Over the past six months, we’ve had the good fortune to partner with more than 100 client organizations of all sizes, located across the nation, and serving a diverse array of social missions. Although each engagement is uniquely focused on the nonprofit’s particular needs and goals, a few common challenges and opportunities have surfaced that we believe are influencing the sector more broadly.
1. Diversity, Equity, and Inclusion is Everyone’s Issue
Across the board, the organizations we work with are experiencing in a heightened way the imperative to not just serve and represent diverse communities, but be of and by those communities. Although diversity has long been on the radar with respect to organizational leadership, governance, and services to a demographically changing population, the recent deepening of the dialog to focus on inclusion and equity reflects a more mature understanding of the sector’s role in addressing civil rights and social, economic, and environmental justice.
For some neighborhood-based organizations, this means developing strategies for how to serve communities with a changing ethnic majority or those that are undergoing new development and the displacement of gentrification. Others are grappling with the shift from being primarily a direct service provider to embracing more of an advocacy role to have a greater lasting impact. Even major civil rights organizations and other movement-based nonprofits are negotiating how to position themselves with respect to new, social-media-enabled grassroots organizing and next-generation activists.
From the Ford Foundation’s new focus on challenging inequality to the conversations on race at GEO’s 2016 National Conference, developments across the sector are signaling that this is a defining moment. Meanwhile, the national discourse (and discord) around race, class, gender, and other forms of difference has intensified, upping the ante such that diversity, equity, and inclusion can no longer be ignored, and making it everyone’s issue.
2. Implementation is Critical to Success
Planning without execution is meaningless, yet operationalizing the aspirations of social sector organizations continues to be a challenge. For nonprofits, the field of vision is too often narrowed by limited human and financial resources – and too often marred by the myriad distractions of shifting conditions and competing priorities. In a classic nonprofit paradox, the “change sector” faces numerous barriers to actually enacting change.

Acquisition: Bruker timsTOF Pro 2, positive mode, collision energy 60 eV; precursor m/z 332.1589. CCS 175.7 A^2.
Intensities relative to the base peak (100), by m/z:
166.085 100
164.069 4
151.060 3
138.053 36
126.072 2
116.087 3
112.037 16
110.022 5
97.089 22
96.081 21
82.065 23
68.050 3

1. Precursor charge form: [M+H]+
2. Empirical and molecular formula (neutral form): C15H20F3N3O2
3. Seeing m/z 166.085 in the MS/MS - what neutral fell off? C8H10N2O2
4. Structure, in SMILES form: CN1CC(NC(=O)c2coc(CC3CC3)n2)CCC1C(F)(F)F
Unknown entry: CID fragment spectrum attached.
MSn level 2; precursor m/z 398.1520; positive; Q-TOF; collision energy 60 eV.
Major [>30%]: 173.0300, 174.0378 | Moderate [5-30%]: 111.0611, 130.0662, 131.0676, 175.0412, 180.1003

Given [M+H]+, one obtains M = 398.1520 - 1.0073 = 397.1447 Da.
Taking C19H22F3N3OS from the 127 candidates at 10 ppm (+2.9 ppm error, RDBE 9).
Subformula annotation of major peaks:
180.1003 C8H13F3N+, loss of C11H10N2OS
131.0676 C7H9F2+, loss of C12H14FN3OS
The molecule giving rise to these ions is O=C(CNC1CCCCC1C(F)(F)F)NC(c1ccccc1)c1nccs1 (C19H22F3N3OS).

Our work with some clients has entailed our deep involvement in implementing a new partnership, structure, or other way of working. In other cases, the organization’s staff has taken full ownership of implementation from the very outset. Either way, the transition from planning to execution demands that organizations find ways to leverage their investment in planning to activate continued, sustained efforts that fulfill those plans. As consultants, we can help provide structures, tools, and processes to translate plans to action and create mechanisms for tracking and monitoring – but it is ultimately the nonprofit that must do the day-to-day work, provide the accountability, and adapt the plan as necessary.
This last piece – the ability to adapt – is worth reiterating. The shift from planning to action is, in essence, a leap of faith. Whereas planning offers the illusion of control, execution is invariably an exercise in managing the unexpected.
3. Capacity Building is Needed, Now More Than Ever
As the prevailing dialog in the sector skews toward innovation, entrepreneurism, and cutting-edge ways of doing business and delivering services, the relative banalities of what it takes for an organization or network to function effectively (i.e. management, systems, infrastructure, etc.) are often overlooked. While the need for general operating support is finally receiving long-overdue attention (huzzah!), the case for capacity building and organizational development seems to need a better publicist.
Our work with several nonprofits (large and small) has revealed the need to strengthen management teams and/or management skills, particularly among mid-level staff. In some cases, organizations with great ideas and aspirations are hampered by the lack of bandwidth and/or expertise to execute them. In other cases, clients are reluctant to set a bold agenda because of such limitations. We have also seen organizations fall short in their strategic efforts because they have not done foundational work needed in board or leadership development, financial planning, or other core areas.
With limited time and resources to invest, nonprofits may be reluctant to prioritize back-to-basics capacity building, banking instead on more high-profile planning, program development, or marketing and communications efforts. But as more is being demanded of the sector and its leaders, now is the time for greater focus on the fundamentals – not less.